In a previous post we discussed how the majority of an operator’s emissions are categorised as Scope 3 but are the hardest to quantify and are not yet commonly reported.
Data shows that Scope 3 emissions account for ~88% of total emissions for companies within the sector and often are excluded from commitments (IHS Markit).
These are emissions that occur along the reporting companies value chain. They cover emissions starting with the procurement of the raw materials, through manufacturing, distribution and finally the customer use of the end product.
There have been multiple calls for companies to start accounting for their Scope 3 emissions thorough the supply chain.
So why is this important, how far down the supply chain will companies need to go, who will be responsible for recording the data, and what will this data look like?
Why is this important?
Until a company has a good understanding and quantification of its Scope 3 emissions, it will be impossible to prioritise the most effective way to reduce its GHG impact.
Developing a detailed understanding of full value chain emissions allows a company to engage more effectively with suppliers and customers and to take account of emission-related risks and opportunities in its wider business strategy.
The reputational risk of not understanding this aspect of operations is becoming more significant as reporting requirements become more stringent and the expectation for transparency increases.
It cannot be ignored that the majority of an oil and gas operator’s GHG emissions sit in Scope 3 Category 11 “Use of Sold Products”, which includes the direct use of oil and gas as a fuel or feedstock.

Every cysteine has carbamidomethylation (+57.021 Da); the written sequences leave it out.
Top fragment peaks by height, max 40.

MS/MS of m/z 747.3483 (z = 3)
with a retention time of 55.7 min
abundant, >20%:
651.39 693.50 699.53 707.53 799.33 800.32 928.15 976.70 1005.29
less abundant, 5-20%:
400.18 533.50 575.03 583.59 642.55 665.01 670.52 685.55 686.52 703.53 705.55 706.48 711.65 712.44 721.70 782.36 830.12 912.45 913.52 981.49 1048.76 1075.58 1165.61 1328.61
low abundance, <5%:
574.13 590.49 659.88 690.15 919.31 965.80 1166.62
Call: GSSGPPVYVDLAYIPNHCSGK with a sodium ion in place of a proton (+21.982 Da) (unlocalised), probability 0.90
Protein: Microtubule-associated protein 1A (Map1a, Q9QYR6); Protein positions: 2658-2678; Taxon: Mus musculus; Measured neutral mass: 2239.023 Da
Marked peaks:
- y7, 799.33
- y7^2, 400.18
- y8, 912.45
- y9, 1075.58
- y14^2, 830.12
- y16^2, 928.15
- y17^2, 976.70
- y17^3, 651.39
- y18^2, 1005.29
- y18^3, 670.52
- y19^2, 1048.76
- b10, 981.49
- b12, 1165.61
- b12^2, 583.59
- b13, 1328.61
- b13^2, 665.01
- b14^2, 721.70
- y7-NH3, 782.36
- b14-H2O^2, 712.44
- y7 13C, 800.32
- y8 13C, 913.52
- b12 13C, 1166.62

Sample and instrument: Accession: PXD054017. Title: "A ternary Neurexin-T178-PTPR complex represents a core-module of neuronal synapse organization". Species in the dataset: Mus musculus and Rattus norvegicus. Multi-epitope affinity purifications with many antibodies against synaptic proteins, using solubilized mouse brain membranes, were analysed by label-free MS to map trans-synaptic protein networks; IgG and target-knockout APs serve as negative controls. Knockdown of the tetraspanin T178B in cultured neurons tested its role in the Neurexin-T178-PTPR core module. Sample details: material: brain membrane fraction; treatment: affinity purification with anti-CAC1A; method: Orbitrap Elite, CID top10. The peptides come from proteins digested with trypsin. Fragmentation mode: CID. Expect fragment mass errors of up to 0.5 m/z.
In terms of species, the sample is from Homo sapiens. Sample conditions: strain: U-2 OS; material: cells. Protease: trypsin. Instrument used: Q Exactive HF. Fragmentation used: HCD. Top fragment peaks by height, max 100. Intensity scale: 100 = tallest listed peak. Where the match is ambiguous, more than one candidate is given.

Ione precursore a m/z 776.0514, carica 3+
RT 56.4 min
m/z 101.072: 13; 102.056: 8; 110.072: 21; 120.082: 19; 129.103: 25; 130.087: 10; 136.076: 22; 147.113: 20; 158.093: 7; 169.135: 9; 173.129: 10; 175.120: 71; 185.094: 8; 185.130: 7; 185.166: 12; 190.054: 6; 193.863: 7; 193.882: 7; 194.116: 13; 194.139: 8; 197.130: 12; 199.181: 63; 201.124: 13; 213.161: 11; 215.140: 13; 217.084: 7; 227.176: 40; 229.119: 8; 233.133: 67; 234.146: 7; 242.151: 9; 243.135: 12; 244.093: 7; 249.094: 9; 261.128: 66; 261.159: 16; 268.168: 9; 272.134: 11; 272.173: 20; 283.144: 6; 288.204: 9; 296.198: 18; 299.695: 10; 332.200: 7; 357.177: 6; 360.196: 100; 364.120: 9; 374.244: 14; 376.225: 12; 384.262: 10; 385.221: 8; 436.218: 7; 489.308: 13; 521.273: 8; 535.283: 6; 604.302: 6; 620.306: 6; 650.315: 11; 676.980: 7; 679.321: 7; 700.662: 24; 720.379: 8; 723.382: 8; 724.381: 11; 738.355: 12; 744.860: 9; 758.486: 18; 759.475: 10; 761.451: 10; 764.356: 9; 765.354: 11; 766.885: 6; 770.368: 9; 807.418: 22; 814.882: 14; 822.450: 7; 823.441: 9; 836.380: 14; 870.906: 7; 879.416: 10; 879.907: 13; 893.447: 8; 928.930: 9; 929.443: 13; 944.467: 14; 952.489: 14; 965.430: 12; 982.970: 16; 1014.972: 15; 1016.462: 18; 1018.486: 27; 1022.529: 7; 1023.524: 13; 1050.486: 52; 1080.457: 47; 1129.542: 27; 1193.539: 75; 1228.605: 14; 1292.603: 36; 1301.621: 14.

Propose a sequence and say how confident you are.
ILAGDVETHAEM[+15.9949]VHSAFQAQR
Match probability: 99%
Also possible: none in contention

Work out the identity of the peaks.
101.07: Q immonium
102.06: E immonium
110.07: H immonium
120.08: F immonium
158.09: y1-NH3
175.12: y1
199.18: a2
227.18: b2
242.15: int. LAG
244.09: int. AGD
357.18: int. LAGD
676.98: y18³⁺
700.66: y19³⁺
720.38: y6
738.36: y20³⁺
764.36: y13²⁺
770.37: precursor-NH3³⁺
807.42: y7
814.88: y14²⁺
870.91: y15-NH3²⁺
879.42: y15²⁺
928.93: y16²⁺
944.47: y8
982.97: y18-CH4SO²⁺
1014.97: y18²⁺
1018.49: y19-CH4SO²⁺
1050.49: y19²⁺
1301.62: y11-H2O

CDP estimate that Scope 3 category 11 typically accounts for over 90% of an oil and gas operator’s total emissions based on their 2015 disclosures. Shell’s 2020 Sustainability report show Scope 3 Category 11 emissions were 85% of its total Scope 1,2,3 emissions.
For high emitting companies and industry areas, the focus with reporting and goals around Scope 3 should be on areas where emissions can be reduced, and for some companies these will be significant. Being able to show that a company is taking steps to reduce its Scope 3 emissions will become more and more important as the need to decarbonise increases.
For companies, such as oil and gas operators, who have large supply chains, there are massive opportunities to engage with a broad range of companies and encourage changes in the way those organisations operate to reduce their environmental impacts.
How far should we go?
The diagram below shows the complication and number of players involved in the supply chain portion of a drilling campaign for an operator. One glance at this highlights the sheer scale and complexity of even starting to try to figure out how the emissions data, and other ESG metrics, can be gathered from all of the various companies and departments.
Ultimately, how far down the chain will companies be required to go, and how much detail will be required? Do companies stop with the highest emitters such as shipping and material fabrication, or do they go right down to the caterer and laundry services?
Who will be responsible?
Regarding data gathering, calculations and reporting, who will be responsible for gathering and collating all the emissions data along a supply chain such as that shown in the drilling example?